In the spirit of the Socratic dictum that the unexamined life is not worth living, philosophy involves a critical exploration of all facets of human existence. Questions considered include: How should one live? Is everything relative? Can religious beliefs be rational? Is retribution ever justified? What is knowledge? What makes a society just?
While everyone wonders, at least occasionally, about questions like these, answering them rationally requires critical and creative thinking, and requires skills such as uncov¬ering hidden assumptions, identifying core premises, and evaluating arguments. The Philosophy program at Queen's seeks to foster these and related skills, as well as an understanding of important ideas and thinkers in the discipline.
It does so in several areas. In Ethics and Political Philosophy, the focus is on the rationale for our moral and political commitments. In Epistemology, questions are asked about the nature and limits of human knowledge. Logic investigates the conditions under which the reasons we give for beliefs and decisions are good reasons. Metaphysics concerns the existence of free will, the nature of the person, and the relationship between the mind and the brain. More specialized courses raise questions about art, science, language, religion, the environment, feminism, law, medicine and business. Courses in the History of Philosophy examine philosophical views as they evolve.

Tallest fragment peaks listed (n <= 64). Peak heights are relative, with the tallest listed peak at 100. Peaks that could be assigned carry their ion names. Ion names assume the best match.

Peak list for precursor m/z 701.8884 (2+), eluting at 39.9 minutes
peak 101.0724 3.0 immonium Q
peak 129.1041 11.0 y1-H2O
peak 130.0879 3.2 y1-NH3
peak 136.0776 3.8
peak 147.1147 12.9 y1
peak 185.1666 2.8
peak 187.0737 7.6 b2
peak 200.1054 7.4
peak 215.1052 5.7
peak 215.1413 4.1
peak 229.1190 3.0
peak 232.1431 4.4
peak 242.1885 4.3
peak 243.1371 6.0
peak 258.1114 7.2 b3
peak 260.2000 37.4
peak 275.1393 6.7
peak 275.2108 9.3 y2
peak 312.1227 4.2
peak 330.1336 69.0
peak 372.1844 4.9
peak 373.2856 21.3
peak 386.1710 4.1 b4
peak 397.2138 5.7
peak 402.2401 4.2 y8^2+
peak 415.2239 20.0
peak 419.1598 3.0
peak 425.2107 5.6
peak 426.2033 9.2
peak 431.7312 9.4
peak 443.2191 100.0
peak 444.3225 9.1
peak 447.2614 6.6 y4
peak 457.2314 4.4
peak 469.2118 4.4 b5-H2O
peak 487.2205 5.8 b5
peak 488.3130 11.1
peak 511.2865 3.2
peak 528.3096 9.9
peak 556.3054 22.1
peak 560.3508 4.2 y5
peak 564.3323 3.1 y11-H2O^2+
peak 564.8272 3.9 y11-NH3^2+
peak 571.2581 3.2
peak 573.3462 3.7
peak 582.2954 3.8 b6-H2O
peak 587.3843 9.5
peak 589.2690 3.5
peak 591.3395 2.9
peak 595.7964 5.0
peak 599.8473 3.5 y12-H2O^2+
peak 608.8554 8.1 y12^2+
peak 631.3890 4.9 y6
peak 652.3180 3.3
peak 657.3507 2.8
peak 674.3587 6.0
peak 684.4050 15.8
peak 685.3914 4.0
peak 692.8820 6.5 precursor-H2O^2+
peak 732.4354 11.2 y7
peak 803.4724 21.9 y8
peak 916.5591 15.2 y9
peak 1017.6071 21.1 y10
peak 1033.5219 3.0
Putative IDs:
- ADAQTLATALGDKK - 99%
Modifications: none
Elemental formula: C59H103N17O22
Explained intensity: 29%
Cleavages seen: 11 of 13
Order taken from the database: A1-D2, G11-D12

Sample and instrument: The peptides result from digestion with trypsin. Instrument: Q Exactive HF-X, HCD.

First-year offerings include a variety of introductions to the discipline, including Fundamental Questions, Introductory Philosophy of Science, Moral Issues, and Critical Thinking.
Because philosophy is so wide-ranging a discipline and because of its special emphasis on the importance of critical thinking, the taking of at least one course (or half-course) in philosophy is a valuable part of any degree program. A (Major or Medial) concentration in philosophy provides one of the best preparations for law, medicine, business and public administration. Philosophy involves reading closely and carefully, writing cogent arguments, and speaking articulately: all are skills that are useful in life and work.
No specific high school course is required to pursue a concentration in Philosophy
Go to Choose Your First Year Courses for more information.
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